Tag Archive | "breast cancer awareness month"

Stacy Quarty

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The president of Lucia’s Angels and vice president of the Coalition for Women’s Cancers at Southampton Hospital discusses efforts to fight breast cancer and a new initiative, “Give Where You Live,” which aims to encourage donations to local charities of all types.

By Stephen J. Kotz

October is Breast Cancer Awareness Month. What are some of the things your organizations are doing to mark the month?

Our list of events for October is very, very long and continues to grow. Every other day we have local businesses contacting us, wanting to do some kind of fundraiser for us so we’ve unofficially extended Breast Cancer Awareness Month into November too. Some of our biggest events are: The San Gennaro Feast of the Hamptons; The Shelter Island 5K; “Bye, Bye Birdie: the 10th Annual and Last Birdhouse Auction” and Gurney’s Montauk Girls Night Out.

There is immense support for the fight against breast cancer (Even the NFL has gotten into the act). What does this groundswell of support mean in the long run for the effort to reduce, if not eradicate, this disease?

I think it’s great that the NFL and other big corporations “Put on Their Pink” for the month of October. On a national level, this brings awareness to the prevalence of this disease and is a reminder to women everywhere to get the annual mammograms. Early detection is the key to the cure. On the other hand, quite often these big companies use Breast Cancer Awareness Month more to promote themselves than to actually help with funding for research or to help the individuals that currently have breast cancer. The general public is not usually aware of how the big companies are supporting the cause and where the money is going. That’s part of the reason Susie Roden and I decided to start our “Give Where You Live” campaign.

What are your hopes with this effort?

One of our biggest struggles as a local not-for-profit is getting people to realize that even though we live in the Hamptons, the majority of our year-round community is not the affluent and wealthy. We are your restaurant workers, teachers, landscapers and retailers. When in need, our local family, friends and neighbors depend on our not-for-profits. And we find, especially in the month of October a lot of local businesses want to do their part to “support the cause.” Most people automatically choose one of the national not-for-profits to donate to—like the Breast Cancer Research Foundation or the American Cancer Society. While these organizations do terrific work, the monies donated get distributed nationally. For instance, we had a local “Relay for Life” team that raised over $100,000 for the American Cancer Society. Locally, the ACS provided funds for transportation to and from treatment for cancer patients. The allotment is $75 per patient, per year. Our goal with this “Give Where You Live” campaign is to create awareness about the need for support to our East End charitable organizations and for donors to be aware where their monies are being spent.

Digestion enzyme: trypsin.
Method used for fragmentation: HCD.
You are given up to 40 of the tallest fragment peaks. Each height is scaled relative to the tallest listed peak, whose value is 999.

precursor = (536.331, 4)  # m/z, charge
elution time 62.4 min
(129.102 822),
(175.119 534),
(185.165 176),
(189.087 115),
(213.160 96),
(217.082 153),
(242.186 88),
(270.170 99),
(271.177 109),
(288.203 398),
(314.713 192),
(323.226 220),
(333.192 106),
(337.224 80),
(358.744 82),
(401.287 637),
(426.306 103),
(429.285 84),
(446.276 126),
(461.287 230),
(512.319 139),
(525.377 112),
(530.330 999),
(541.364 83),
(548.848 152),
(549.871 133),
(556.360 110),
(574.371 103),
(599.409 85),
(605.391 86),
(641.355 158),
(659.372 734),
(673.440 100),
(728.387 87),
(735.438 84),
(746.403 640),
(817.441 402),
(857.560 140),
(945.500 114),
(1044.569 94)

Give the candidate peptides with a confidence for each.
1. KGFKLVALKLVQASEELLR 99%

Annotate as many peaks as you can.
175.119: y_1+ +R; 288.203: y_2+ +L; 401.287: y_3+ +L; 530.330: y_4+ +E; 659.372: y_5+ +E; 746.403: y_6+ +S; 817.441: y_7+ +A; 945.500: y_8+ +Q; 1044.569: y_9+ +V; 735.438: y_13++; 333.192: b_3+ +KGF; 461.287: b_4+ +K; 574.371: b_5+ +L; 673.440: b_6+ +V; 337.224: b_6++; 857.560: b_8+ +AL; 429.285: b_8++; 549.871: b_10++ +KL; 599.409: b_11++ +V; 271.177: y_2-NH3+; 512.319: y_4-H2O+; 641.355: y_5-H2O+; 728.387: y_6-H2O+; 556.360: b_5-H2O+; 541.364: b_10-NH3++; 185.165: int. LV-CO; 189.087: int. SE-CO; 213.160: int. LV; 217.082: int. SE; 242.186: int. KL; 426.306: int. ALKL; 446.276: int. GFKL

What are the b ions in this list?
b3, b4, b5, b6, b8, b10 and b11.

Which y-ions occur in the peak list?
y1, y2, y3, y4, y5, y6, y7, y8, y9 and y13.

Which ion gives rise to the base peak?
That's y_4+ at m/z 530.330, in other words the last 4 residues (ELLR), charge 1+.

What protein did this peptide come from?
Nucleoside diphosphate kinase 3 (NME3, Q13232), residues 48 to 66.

How did you get involved?

A little more than 12 years ago, my best friend Lucia and I were breastfeeding our newborn babies. “Do you think this is a blocked milk duct?” she asked while pointing out a large lump on her breast. It wasn’t sore so I told her to get it checked out immediately. By the time she was diagnosed the quickly spreading cancer had grown to the size of a lemon. She was stage 4.

Lucia put forth her best effort battling the disease and even got involved with our local breast cancer coalition (formerly the South Fork Breast Health Coalition, which is now the CWC) and Ellen’s Run. She was in charge of collecting donations in the Town of Southampton for the Ellen’s Run auction. When she was too sick to do so, she asked me to do the collections and said, “Tell them I’m dying so they better give big this year.” It was a record year for donations.